Independent thesis Advanced level (degree of Master (One Year)), 10 credits / 15 HE credits
The alum shale of Sweden is a sulphidic black shale which was mined for its contents of alum during the 17th-19th centuries. During the thirst half of the 20th century alum shale from Kvarntorp was pyrolysed for refinement of its organic matter.
The refuse from the pyrolysis process were deposited in a deposit area which is today known as Kvarntorpshögen. This deposit is still hot due to on-going oxidation of the organic matter, pyrite oxidation and the neutralisation of acid by limestone. This heat generation prevents percolation of water to any greater extent due to evaporation. Once it cools the deposit will be susceptible to extraction.
Three materials from the Kvarntorp deposit and a block of alum shale were sampled from the Kvarntorp area. These four materials were crushed, sieved and extracted. The extraction experiment was performed at controlled pH which corresponded to dissolution equilibrium of pyrite, carbon dioxide/oxygen, calcite and slaked lime. In the fifth extraction series the material was allowed to set the pH of the water phase. The extraction procedure lasted for 26 days.
Metal content of the four shale materials were analysed by XRF (including contents of sulphur, phosphorous and chloride) and by digestion followed by ICP-MS analysis. Mineralogy of the four materials and the extraction residues were studied by XRD analysis. Metal concentrations of the aqueous samples were analysed by ICP-MS and concentrations of dissolved organic- and inorganic carbon by TOC. Electrical conductivity and concentrations of sulphate was also analysed in aqueous phases with non-manipulated pH.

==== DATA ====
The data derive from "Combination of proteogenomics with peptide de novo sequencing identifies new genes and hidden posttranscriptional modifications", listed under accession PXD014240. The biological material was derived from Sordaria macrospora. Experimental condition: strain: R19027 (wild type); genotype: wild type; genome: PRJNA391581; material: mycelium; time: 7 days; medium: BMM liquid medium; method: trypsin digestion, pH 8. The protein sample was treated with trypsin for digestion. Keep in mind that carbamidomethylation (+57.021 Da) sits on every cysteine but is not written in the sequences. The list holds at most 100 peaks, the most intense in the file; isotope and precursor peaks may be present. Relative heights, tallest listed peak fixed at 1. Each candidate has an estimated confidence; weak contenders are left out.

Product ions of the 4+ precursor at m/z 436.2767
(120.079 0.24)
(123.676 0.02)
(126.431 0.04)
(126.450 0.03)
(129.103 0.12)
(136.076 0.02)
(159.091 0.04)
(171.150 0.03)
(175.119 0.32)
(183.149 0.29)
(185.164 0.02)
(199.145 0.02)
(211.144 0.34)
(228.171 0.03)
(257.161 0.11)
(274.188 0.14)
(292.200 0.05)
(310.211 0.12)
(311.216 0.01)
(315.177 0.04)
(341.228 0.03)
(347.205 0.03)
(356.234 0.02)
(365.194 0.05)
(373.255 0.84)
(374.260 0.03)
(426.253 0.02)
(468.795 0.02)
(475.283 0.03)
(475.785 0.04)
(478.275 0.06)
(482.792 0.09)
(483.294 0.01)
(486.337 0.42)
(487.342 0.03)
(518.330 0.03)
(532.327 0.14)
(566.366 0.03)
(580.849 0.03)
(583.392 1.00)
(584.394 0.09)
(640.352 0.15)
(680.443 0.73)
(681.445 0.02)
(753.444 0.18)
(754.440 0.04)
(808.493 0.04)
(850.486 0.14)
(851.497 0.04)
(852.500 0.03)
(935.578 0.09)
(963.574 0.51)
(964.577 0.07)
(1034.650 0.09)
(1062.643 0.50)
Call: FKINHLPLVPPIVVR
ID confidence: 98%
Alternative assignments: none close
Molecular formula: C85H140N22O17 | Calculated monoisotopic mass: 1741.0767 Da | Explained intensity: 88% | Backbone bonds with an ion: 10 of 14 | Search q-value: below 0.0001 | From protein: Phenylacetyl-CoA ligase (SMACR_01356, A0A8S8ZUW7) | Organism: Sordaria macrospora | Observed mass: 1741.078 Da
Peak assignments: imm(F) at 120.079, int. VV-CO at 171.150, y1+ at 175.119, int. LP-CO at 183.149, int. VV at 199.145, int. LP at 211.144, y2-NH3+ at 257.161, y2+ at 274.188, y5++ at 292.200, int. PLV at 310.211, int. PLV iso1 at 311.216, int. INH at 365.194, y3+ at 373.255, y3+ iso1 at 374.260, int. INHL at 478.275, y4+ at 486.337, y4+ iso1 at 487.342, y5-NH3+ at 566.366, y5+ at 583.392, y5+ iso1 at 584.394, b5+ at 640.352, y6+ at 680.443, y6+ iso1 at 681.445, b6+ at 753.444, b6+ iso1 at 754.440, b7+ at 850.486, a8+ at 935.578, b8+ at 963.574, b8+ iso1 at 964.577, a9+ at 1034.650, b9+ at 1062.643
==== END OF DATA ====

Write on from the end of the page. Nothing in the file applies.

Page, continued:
Sulphate and calcium concentrations were highest in aqueous samples from weathered fines indicating the presence of gypsum. Presence of gypsum was also confirmed by XRD. Gypsum indicates weathering since it is a neutralisation product of calcite and the sulphuric acid generated by pyrite oxidation.
Concentrations of dissolved organic carbon in samples with pH 12.5 were found to be highest from red processed shale and lowest from samples of shale. This indicates different hydrolysis properties or origin of the organic matter in the materials.
The majority of analysed metals had highest solid solution distribution under acidic, i.e. pH 3.0, conditions. Under these conditions it was samples from the relatively non-weathered shale that had the highest release of metals, with a few exceptions.
At pH 12.5 high concentrations of V, As and Mo was extracted from almost all four materials. The red processed shale released the highest percentages of its total contents of V, As and Mo under these conditions; 28 %, 55 % and 61 % respectively. The high release of V, As and Mo from red processed shale was most likely a result from the pyrolysis process. The roasting induced the formation of oxides which then easily forms vanadate, arsenate and molybdate when exposed to water.
Water percolating the Kvarntorp deposit in the future will initially most likely have a near neutral or slightly acidic pH. Lowest concentrations of metals were found in aqueous samples with pH between 5.5-8.5. There is a great risk that the pH of the drainage from the Kvarntorp deposit will in time become acidic due to depletion of buffering capacity. Thus the environmental threat will increase.
2013. , 79 p.
shale, Kvarntorp, extraction, pH, element, metal, DOC, precipitation, refuse, weathering, sulphate, adsorption